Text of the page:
The enormous challenge of changing our mind  

Genesis 45.1-15

Psalm 133

Romans 11.13–32

Matthew 15.21–28

©Suzanne Grimmett

Dogs are a part of our lives, but whether an irritation or beloved family member depends on your point of view…and perhaps on the dog! Every household tends to have different rules for their pooch. In our household, dogs are not allowed on beds and are not to be fed from the table. In ancient societies rules differed as well. I have read that in ancient Jewish households the dogs were not allowed inside. If they were to be fed the ‘children’s bread’, the householder would have to go outside the home to where the dogs were kept. In contrast, in many Gentile homes the dogs were a part of the family life and could be fed scraps from the table.

We have in the Gospel today, a conversation which includes comments from Jesus which many find to be out of character and unsettling. Jesus, when a mother accosts him to beg for healing for her daughter, tells her essentially to go away because his mission is to Israel. The Canaanite woman, recognising who Jesus, is gives him both titles- Lord, and Son of David. To her, Jesus is both Lord of all humanity but also specifically comes from a particular lineage of kings and religious culture different from her own. Jesus’ response seems harsh;

‘It is not fair to take the children’s food and throw it to the dogs.’

It is a reading that cannot be softened or explained away, particularly as it occurs in both Matthew and Mark’s Gospel. While in Mark the woman is named as a Phoenician from Syria, Matthew chooses to identify the woman as a “Canaanite”, despite this not being a usual ethnic identifier of the time. It would perhaps be a bit like me looking out upon you all and saying the church is full of Anglo-Saxons. The Canaanites historically had been colonised by Israel- they were the Indigenous people of the land. This means they shared a complex historical past and the same geographical space, but with the power dynamic of the coloniser over the colonised. Archaeology has confirmed that Hebrew is a Canaanite language. Yet despite story and the ancient origins of language in common, the writer of Matthew’s Gospel wants to make it clear that this woman is an outsider; someone who would be expected to be beneath the notice of most Jewish men. Jesus shared the exclusive cultural views of his time where there was separation by race, religion, gender and class; all of that can be discerned in his reaction to this bold woman. It would have been so easy for the Gospel writes to redact this story from the narratives because it uncomfortably challenges our understanding of the nature of Jesus. The fact that they did not suggests it was considered an important and authentic account by early Christian communities.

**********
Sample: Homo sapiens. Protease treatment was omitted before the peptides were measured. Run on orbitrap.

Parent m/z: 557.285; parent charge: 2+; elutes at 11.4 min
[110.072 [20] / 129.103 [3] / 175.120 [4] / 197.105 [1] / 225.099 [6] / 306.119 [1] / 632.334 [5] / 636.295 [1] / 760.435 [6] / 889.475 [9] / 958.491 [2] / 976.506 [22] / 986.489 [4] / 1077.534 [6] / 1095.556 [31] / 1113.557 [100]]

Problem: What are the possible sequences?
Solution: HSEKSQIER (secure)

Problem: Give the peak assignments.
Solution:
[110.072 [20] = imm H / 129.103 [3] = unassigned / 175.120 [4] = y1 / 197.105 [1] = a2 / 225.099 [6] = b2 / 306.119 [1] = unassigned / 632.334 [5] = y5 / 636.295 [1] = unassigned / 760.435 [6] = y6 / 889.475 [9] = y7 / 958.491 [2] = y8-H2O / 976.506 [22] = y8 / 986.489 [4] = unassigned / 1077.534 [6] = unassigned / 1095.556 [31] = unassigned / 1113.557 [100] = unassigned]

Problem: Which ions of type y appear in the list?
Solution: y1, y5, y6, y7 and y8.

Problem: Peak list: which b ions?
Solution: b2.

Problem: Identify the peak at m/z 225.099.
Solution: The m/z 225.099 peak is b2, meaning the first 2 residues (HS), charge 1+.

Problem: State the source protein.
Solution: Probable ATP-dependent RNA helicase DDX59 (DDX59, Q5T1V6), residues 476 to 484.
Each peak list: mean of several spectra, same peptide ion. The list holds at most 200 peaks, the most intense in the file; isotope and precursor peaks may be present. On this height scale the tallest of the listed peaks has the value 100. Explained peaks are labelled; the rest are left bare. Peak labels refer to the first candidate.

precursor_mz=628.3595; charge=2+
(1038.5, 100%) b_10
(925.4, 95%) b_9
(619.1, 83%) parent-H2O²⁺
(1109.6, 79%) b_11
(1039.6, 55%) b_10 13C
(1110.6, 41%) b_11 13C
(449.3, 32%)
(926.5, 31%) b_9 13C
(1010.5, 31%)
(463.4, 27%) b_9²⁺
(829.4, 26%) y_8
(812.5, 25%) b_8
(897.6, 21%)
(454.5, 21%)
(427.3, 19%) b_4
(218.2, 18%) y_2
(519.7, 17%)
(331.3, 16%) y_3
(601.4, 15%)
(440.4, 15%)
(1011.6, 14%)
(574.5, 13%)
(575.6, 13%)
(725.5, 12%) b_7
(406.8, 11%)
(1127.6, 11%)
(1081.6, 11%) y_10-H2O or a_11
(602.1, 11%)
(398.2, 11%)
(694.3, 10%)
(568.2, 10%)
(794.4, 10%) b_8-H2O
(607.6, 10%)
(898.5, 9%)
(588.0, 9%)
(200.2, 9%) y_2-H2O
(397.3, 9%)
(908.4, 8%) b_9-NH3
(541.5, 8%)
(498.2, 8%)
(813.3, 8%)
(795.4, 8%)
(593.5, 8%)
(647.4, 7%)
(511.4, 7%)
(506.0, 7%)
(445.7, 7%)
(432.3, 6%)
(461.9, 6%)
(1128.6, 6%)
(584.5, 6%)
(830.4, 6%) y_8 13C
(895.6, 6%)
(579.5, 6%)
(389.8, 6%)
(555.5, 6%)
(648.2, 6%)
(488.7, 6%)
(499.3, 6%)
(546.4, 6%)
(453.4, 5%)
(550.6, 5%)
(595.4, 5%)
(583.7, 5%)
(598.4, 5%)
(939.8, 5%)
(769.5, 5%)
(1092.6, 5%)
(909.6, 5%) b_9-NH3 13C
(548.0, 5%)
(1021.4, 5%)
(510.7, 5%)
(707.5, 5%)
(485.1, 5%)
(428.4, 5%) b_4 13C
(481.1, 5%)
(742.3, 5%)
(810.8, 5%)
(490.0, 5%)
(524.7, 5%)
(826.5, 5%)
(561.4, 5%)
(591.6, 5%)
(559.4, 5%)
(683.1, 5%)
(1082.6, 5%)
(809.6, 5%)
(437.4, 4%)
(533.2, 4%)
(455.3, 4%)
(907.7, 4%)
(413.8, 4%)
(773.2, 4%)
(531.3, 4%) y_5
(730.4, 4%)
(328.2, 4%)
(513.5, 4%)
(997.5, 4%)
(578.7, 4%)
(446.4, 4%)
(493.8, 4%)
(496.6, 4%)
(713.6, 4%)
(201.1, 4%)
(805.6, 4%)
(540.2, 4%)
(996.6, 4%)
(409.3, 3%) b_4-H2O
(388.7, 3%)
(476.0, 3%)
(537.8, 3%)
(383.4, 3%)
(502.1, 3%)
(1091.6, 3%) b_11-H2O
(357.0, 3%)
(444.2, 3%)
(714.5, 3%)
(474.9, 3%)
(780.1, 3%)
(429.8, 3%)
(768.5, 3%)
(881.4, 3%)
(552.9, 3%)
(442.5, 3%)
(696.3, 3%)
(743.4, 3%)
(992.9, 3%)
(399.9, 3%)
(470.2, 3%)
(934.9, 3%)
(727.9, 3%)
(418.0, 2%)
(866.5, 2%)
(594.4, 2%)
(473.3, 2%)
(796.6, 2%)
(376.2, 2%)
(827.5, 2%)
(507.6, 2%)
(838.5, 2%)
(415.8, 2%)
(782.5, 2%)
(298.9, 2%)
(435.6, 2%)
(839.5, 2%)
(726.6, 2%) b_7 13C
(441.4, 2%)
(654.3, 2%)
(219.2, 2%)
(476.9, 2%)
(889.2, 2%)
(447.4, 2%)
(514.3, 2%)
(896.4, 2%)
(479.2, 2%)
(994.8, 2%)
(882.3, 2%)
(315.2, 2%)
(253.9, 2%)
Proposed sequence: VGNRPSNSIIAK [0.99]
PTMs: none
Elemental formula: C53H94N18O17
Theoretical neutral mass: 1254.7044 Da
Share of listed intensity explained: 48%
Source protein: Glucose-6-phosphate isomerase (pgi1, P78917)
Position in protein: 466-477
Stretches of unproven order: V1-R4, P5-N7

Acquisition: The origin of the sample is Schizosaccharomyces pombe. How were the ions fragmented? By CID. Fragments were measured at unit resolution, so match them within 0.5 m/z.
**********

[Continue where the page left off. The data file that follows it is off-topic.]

When Jesus tells the woman that he has been sent ‘only to the lost sheep of the house of Israel’, she adapts her address, dropping the Son of David and addressing him simply as Lord, so reminding him of the greater breadth of his responsibility.  Despite the offense of referring to her, a Gentile woman as a ‘dog’, this mother’s single-minded focus on getting help for her daughter perhaps gives her the calm clarity to respond;

“Lord, yet even the dogs eat the crumbs that fall from their masters’ table.”  

The Canaanite woman is drawing attention to her place not outside the house, but there in the house where bread is broken.  She is arguing that he need not have to go outside to find her and offer crumbs. She is not waiting begging at the door but is there with him in his household because he is Lord of all. She demands that he see her daughter’s need and expand his vision of who is to be included in the hospitality of God.

We can fall unthinkingly into the habit of excluding others. Every culture gives greater importance and influence to some groups or individuals, while overlooking or neglecting the voices of others. This limited and prejudiced vision is part of the human experience that even Jesus, it appears, shares. What is vastly different in Jesus, is his ability to see past his human and culturally limited vision to recognise the voice of the one he calls Abba Father, speaking through the voice of this desperate woman. Jesus pays attention and his self-understanding and the understanding of his own mission on earth is enlarged by the wisdom and grace of the woman’s response. Instead of seeing her as a dog taking the children’s food, he addresses her formally saying;